1-4 Hiram, king of Tyre, sent ambassadors to Solomon when he heard that he had been crowned king in David's place. Hiram had loved David his whole life. Solomon responded, saying, "You know that David my father was not able to build a temple in honor of God because of the wars he had to fight on all sides, until God finally put them down. But now God has provided peace all around—no one against us, nothing at odds with us.
5-6 "Now here is what I want to do:
Build a temple in honor of God, my God, following the promise that God gave to David my father, namely, 'Your son whom I will provide to succeed you as king, he will build a house in my honor.' And here is how you can help: Give orders for cedars to be cut from the Lebanon forest; my loggers will work alongside yours and I'll pay your men whatever wage you set. We both know that there is no one like you Sidonians for cutting timber."
7 When Hiram got Solomon's message, he was delighted, exclaiming, "Blessed be God for giving David such a wise son to rule this flourishing people!"
8-9 Then he sent this message to Solomon: "I received your request for the cedars and cypresses. It's as good as done—your wish is my command. My lumberjacks will haul the timbers from the Lebanon forest to the sea, assemble them into log rafts, float them to the place you set, then have them disassembled for you to haul away. All I want from you is that you feed my crew."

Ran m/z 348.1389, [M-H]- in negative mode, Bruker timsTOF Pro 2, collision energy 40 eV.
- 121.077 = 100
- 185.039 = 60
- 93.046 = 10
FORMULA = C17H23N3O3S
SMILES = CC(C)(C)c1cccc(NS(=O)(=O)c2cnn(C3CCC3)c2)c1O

10-12 In this way Hiram supplied all the cedar and cypress timber that Solomon wanted. In his turn, Solomon gave Hiram 125,000 bushels of wheat and 115,000 gallons of virgin olive oil. He did this every year. And God, for his part, gave Solomon wisdom, just as he had promised. The healthy peace between Hiram and Solomon was formalized by a treaty.
13-18 King Solomon raised a workforce of thirty thousand men from all over Israel. He sent them in shifts of ten thousand each month to the Lebanon forest; they would
work a month in Lebanon and then be at home two months. Adoniram was in charge of the work crew. Solomon also had seventy thousand unskilled workers and another eighty thousand stonecutters up in the hills—plus thirty-three hundred foremen managing the project and supervising the work crews. Following the king's orders, they quarried huge blocks of the best stone—dressed stone for the foundation of The Temple. Solomon and Hiram's construction workers, assisted by the men of Gebal, cut and prepared the timber and stone for building The Temple.